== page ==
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Powerful solar flare eruption from ‘sneaky’ sunspot triggers widespread radio blackouts (video)

The relatively small, unassuming sunspot AR3599 has been crackling with minor solar flares in recent days — but it surprised everyone by unleashing a strong M7.4 class solar flare on Sunday (March 10) at 8:13 EDT (1213 GMT).

The flare was also accompanied by a coronal mass ejection (CME) — a large release of plasma and magnetic field from the sun. The CME is barreling through space at around 1.7 million mph (750 km/s), according to, but to the disappointment of aurora chasers, it’s predicted to pass ahead of our planet. However, we can keep our fingers crossed for a possible glancing blow, as suggested by a NASA model, that could trigger minor G1-class geomagnetic storms on March 13.

Just eight minutes after the solar flare erupted, an extensive radio blackout was experienced across Africa and the South Atlantic. According to, ham radio operators may have experienced signal loss for up to 30 minutes after the flare. Blackouts like this are common after powerful solar flare eruptions occur, as these events release a strong pulse of X-rays and extreme ultraviolet radiation which travel towards Earth at the speed of light. When the radiation hits Earth’s atmosphere, it ionizes the upper layer known as the thermosphere — causing shortwave radio blackouts on the portion of Earth that was facing the sun at the time of eruption.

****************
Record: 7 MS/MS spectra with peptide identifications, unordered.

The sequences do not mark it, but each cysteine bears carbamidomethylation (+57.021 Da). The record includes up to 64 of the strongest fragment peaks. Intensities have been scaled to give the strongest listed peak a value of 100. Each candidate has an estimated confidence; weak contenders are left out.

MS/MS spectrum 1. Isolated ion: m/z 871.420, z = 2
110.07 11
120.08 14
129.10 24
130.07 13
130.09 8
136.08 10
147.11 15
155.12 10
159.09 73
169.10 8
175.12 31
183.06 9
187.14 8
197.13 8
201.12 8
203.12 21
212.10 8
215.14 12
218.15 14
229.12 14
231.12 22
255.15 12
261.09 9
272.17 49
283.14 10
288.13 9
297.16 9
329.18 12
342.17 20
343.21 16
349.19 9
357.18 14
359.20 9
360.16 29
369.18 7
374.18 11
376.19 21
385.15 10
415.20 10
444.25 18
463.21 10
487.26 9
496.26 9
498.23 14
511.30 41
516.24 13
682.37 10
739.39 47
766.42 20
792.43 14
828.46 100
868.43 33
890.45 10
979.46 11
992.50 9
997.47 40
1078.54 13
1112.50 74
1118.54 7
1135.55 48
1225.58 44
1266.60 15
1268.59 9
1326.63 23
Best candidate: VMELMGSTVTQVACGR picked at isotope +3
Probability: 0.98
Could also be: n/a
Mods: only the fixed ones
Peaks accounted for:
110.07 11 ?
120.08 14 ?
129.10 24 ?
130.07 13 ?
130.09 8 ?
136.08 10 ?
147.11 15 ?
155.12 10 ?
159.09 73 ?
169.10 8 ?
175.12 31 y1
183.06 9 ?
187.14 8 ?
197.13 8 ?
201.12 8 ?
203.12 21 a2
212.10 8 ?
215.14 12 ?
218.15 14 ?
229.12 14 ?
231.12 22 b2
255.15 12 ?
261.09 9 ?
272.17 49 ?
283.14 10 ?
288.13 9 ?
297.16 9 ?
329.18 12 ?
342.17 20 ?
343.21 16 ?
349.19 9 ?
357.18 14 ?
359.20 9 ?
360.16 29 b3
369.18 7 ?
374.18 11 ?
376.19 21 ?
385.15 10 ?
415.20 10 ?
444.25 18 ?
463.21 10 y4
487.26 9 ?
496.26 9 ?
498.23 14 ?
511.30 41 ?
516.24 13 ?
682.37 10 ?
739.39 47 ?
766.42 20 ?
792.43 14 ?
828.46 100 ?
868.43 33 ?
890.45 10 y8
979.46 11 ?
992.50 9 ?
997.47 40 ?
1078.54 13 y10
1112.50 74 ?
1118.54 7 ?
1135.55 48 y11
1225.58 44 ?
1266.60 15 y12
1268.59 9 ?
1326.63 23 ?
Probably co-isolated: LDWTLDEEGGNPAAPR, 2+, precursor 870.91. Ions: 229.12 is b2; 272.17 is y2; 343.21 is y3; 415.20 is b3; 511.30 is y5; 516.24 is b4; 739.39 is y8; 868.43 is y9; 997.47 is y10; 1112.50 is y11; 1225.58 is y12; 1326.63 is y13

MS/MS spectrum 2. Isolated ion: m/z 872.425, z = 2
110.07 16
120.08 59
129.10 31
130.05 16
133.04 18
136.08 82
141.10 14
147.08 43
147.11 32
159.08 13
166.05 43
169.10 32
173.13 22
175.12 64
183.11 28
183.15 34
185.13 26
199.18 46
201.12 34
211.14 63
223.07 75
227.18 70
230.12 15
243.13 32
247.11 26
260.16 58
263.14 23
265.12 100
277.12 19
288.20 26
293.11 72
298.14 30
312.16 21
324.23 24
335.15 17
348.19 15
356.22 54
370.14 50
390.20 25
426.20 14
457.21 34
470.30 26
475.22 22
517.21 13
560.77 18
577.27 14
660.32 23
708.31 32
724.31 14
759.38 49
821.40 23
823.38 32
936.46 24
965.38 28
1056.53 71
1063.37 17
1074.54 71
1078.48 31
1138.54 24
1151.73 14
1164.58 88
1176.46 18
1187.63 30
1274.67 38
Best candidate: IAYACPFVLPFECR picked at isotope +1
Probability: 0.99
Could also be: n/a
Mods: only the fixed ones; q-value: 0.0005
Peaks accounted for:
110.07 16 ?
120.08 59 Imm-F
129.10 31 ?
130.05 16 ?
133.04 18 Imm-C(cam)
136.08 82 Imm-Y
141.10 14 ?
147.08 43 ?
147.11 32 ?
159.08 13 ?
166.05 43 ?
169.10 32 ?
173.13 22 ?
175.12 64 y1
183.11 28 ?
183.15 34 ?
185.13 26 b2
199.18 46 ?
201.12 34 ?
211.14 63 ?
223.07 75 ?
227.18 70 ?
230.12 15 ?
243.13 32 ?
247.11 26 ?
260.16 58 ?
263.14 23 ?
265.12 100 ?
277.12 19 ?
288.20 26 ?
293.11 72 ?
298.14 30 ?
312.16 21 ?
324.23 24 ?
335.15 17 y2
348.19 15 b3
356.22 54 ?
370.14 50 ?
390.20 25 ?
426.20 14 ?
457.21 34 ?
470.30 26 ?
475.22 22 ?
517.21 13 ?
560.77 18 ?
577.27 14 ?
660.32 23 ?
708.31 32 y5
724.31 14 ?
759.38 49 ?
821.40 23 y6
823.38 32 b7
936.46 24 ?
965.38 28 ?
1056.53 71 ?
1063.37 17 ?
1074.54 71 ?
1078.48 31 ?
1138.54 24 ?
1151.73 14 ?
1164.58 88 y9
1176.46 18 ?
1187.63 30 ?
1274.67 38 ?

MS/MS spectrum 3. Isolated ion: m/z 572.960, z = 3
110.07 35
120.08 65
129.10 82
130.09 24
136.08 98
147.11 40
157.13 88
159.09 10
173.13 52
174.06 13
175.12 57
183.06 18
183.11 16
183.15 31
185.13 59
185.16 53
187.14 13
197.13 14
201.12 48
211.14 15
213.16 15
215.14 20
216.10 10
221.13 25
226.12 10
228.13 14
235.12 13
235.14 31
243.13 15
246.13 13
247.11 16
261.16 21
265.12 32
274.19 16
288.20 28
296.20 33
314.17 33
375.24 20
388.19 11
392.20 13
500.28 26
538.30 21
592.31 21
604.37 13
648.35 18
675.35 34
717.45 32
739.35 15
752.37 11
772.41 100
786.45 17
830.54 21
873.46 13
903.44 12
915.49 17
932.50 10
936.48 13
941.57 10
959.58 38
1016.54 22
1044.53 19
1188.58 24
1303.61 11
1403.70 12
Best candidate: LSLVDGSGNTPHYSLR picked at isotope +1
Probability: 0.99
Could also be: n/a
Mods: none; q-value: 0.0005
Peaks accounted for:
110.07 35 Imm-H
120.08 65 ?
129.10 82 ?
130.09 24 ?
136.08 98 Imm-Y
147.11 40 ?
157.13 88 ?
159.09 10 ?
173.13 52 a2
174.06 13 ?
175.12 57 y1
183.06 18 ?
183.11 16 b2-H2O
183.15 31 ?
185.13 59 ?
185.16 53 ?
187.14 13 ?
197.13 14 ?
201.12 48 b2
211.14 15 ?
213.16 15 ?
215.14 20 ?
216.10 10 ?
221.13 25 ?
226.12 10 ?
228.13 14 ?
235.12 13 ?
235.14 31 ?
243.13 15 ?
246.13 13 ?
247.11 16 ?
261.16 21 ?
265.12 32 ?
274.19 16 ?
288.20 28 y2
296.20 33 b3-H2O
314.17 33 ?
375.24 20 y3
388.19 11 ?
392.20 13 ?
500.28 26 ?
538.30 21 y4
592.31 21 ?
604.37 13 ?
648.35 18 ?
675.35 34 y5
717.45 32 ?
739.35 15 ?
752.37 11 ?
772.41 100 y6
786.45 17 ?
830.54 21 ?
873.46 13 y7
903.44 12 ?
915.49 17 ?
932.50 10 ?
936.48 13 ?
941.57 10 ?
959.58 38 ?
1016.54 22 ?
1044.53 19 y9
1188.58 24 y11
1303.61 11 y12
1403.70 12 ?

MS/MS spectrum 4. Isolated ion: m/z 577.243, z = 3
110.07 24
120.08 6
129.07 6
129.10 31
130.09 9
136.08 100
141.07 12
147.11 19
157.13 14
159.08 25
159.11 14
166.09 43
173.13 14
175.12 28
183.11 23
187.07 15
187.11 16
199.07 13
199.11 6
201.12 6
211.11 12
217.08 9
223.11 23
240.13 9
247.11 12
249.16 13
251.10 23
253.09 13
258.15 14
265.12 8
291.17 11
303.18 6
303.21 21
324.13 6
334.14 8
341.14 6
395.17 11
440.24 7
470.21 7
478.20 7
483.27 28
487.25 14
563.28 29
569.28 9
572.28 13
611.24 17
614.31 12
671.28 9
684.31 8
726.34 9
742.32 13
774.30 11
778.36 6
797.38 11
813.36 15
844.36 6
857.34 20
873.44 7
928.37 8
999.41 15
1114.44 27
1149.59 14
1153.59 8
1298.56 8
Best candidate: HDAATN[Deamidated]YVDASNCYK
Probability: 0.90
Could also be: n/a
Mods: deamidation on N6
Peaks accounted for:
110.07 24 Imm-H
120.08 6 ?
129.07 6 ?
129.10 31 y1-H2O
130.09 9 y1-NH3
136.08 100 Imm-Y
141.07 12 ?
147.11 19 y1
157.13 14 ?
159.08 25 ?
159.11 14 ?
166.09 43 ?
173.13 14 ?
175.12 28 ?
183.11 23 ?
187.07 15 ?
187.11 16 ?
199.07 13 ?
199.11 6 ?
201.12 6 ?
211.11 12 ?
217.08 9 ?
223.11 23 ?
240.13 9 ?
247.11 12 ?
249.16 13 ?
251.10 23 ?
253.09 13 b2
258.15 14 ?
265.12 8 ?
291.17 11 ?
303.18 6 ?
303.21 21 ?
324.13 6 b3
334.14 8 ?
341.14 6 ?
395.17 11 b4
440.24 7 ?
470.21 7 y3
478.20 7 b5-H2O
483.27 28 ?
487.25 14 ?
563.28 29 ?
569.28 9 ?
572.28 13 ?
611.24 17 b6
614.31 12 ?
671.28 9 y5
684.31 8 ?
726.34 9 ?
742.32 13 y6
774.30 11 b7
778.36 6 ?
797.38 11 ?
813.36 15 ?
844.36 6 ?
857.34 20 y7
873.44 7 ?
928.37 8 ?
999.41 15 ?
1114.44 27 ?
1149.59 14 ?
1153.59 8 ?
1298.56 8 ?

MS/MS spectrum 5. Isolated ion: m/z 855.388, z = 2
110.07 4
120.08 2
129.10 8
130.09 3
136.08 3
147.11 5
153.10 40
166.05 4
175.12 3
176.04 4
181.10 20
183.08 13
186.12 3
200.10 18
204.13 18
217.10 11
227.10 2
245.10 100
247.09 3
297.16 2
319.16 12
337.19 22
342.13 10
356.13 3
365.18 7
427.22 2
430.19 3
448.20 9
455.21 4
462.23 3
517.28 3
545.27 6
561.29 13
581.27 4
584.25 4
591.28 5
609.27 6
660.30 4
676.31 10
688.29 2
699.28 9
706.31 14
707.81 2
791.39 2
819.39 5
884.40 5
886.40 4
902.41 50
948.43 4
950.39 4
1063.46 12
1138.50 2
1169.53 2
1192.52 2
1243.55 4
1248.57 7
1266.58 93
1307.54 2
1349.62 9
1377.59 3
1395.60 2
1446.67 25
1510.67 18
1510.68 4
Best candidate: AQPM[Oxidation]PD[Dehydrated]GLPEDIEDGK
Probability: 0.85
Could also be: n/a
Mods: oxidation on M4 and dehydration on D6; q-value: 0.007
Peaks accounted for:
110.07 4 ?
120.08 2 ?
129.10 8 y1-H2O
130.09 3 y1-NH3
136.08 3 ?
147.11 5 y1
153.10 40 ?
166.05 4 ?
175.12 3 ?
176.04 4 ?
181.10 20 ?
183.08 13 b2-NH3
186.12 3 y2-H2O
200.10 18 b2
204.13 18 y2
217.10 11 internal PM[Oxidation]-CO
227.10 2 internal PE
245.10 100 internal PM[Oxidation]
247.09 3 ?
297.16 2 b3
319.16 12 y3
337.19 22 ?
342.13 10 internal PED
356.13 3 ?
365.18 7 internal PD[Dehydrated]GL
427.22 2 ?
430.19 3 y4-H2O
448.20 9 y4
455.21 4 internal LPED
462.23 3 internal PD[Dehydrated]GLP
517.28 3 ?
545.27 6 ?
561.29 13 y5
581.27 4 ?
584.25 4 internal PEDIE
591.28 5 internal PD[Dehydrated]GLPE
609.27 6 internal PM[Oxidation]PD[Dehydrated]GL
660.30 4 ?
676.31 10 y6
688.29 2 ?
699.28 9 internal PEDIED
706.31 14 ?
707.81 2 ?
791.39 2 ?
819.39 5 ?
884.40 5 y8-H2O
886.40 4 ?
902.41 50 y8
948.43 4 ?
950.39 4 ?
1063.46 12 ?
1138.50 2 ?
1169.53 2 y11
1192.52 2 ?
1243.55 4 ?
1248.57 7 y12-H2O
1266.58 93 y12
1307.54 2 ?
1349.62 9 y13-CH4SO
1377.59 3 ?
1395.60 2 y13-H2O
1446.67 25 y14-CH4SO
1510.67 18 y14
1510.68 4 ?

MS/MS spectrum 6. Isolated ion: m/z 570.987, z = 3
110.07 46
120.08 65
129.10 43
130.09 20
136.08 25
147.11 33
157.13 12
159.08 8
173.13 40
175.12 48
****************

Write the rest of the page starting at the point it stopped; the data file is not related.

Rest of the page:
Related: Widespread solar storm struck spacecraft near the sun, Earth and even Mars

Shortwave radio blackouts were experienced across Africa and the South Atlantic. (Image credit: NOAA/SWPC)

What are solar flares?

Solar flares are triggered when magnetic energy builds up in the sun’s atmosphere and is released in a vigorous burst of electromagnetic radiation. They are categorized by size into lettered groups, with X-class being the most powerful. There are then M-class flares that are 10 times smaller than X-class flares, followed by C-class, B-class, and finally, A-class flares which are too weak to significantly affect Earth. Within each class, numbers from 1 to 10 (and beyond, for X-class flares) denote a flare’s relative strength. The recent flare clocked in at M.7.43, according to This result was achieved using data from NASA’s GOES-16 satellite.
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